Marriage is a great institution … but who wants to live in an institution?
Variations attributed to Groucho Marx and Mae West
Having myself been institutionalised twice — first, religiously, in my 20s and again, secularly, in my 30s — and also being bisexual, I feel well placed to comment on the current absorption with the topic of gay marriage.
My default position on the matter is that gay men and lesbians (and for that matter transsexuals and others) should enjoy the same benefits as do heterosexual couples when it comes to matrimony: legitimate children, adultery, and — ultimately — divorce.
Scholars of matrimony will know that the term originated circa 1300 from the Old French, matremoine, and before that from the Latin, matrimonium, meaning "wedlock, marriage", which comes from the nominative matrem, meaning "mother", and -monium, a suffix signifying "action, state, condition". Thus the origin of "matrimony" is the action, state or condition of, or bringing about, mothering. (In fact the Catholic Church, a trifle oddly, defines matrimony as "the office of motherhood".)
Clearly then, the link between marriage and begetting of (legitimate) children is etymologically intimate.
Yet the motivation for legitimate children these days is so thin as to barely amount to a rationale at all: there must be many thousands of schools across the western world where the challenge would be to find a pupil born in wedlock whose parents were still co-habiting.
So why does the deep desire for matrimony persist?
While it’s hard to explain the continuing attraction of matrimony in the modern world, the risks are easier to identify: at the advent of one’s first marriage, it would do well beforehand to hear the American proverb: "The most dangerous food is wedding cake". Beyond that, why not consult Samuel Johnson on second marriages: they are "the triumph of hope over experience". (And so a third or subsequent betrothal is surely the surrender of hope to delusion.)
Thus, one of the great advantages of being homosexual is, in my view, the avoidance of any general expectation of matrimony. Being gay, why would one want to marry at all?
As we all know the Commonwealth Marriage Act 1961 defines marriage as, "the union of a man and a woman to the exclusion of all others, voluntarily entered into for life". This definition, incidentally, was added by the Parliament not in the previous millennium but in 2004, explicitly to exclude those you-know-whos.
But leaving aside the whole man-and-woman thing, which has been the subject of much recent debate, have you ever in all your days read anything so preposterous? To the exclusion of all others? Entered into for life? What nonsense this is.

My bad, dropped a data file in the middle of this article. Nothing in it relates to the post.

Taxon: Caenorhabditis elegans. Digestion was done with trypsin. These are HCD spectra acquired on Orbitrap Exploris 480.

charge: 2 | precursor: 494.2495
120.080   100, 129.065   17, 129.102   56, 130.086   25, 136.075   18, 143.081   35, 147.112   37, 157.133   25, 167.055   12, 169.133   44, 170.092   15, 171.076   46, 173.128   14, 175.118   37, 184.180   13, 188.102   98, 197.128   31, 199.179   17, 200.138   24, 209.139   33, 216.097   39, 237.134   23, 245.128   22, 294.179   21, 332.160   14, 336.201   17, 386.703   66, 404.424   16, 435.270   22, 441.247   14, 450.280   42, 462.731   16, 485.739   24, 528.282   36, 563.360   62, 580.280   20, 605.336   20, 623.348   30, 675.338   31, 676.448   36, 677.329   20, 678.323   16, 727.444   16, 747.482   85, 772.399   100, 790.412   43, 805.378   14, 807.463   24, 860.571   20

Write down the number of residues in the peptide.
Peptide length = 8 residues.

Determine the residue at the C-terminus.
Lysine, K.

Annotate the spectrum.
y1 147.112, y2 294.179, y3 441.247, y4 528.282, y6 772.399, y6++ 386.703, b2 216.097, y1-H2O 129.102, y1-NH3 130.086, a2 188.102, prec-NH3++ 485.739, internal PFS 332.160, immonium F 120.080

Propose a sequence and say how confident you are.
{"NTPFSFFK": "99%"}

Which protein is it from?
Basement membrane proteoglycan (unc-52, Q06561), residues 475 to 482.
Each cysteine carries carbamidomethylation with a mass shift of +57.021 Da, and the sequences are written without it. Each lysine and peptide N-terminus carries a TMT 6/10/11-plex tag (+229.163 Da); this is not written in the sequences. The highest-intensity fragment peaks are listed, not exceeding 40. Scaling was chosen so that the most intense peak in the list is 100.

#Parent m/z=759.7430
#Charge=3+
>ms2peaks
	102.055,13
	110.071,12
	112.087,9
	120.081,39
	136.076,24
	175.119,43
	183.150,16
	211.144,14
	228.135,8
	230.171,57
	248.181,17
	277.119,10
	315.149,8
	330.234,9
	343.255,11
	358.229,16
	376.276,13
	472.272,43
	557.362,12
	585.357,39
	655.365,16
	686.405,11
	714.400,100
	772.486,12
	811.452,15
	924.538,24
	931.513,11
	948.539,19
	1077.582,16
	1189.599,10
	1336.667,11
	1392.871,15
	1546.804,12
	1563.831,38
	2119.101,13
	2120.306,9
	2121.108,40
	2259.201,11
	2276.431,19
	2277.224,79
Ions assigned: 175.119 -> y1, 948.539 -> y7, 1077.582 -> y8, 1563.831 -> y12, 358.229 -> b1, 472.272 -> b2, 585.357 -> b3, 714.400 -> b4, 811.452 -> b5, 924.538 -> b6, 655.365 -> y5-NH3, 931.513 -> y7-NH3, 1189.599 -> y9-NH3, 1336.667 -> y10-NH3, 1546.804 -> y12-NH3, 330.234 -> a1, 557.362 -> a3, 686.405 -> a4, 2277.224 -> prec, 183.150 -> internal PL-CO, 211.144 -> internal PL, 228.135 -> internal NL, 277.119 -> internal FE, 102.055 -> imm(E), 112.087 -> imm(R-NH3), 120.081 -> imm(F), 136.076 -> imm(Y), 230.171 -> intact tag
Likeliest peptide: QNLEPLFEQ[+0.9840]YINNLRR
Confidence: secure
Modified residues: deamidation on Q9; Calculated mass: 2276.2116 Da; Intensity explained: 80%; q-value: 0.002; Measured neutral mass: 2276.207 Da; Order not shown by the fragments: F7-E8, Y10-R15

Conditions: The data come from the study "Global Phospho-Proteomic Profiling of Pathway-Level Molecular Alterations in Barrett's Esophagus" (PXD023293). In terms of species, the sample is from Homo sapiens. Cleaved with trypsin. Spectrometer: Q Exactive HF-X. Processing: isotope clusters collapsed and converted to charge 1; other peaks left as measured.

Indeed all this debate raises a broader question: why is there a Commonwealth Marriage Act at all?
The historical answer is constitutional. Here I am indebted to the Australian Parliamentary Library — the Commonwealth’s power regarding marriage comes from section 51(xxi) of the Australian Constitution, which states:
"The Parliament shall … have power to make laws for the peace, order, and good government of the Commonwealth with respect to: Marriage."
The effect of the Marriage Act 1961 and the Constitution is that the Commonwealth has exclusive jurisdiction over the formation of marriages in Australia — there is no room for States to legislate (although State laws may govern civil unions and de facto relationships).
This however does not mean there must be a Marriage Act. There is no reason that section 51(xxi) of the Australian Constitution could not lie fallow, as do some other sections of the Constitution.
The contemporary social edifice of matrimony is hypocritical tripe. Legally, it could all be done through de facto relationship/civil union legislation, with default provisions for couples over 20 and co-habiting for more than two years, or for less time if they have children from the relationship. A sunset clause could come into effect after 10 years, but would not be triggered as long as (mutual) love shall last: which is what in effect we have today with the legal architecture of marriage and divorce.
This wouldn’t preclude the important business of weddings, by the way. It would just make them legally otiose. Love-struck couples no doubt continuing to be so inclined, they would still be able to indulge in their religious, secular or simply bizarre ceremonies. Women (and indeed men) could still play princess for a day at the inordinate expense of their families.
Yep, the solution to the "problem" of gay marriage is self-evident: repeal the Commonwealth Marriage Act 1961 and replace it with … nothing.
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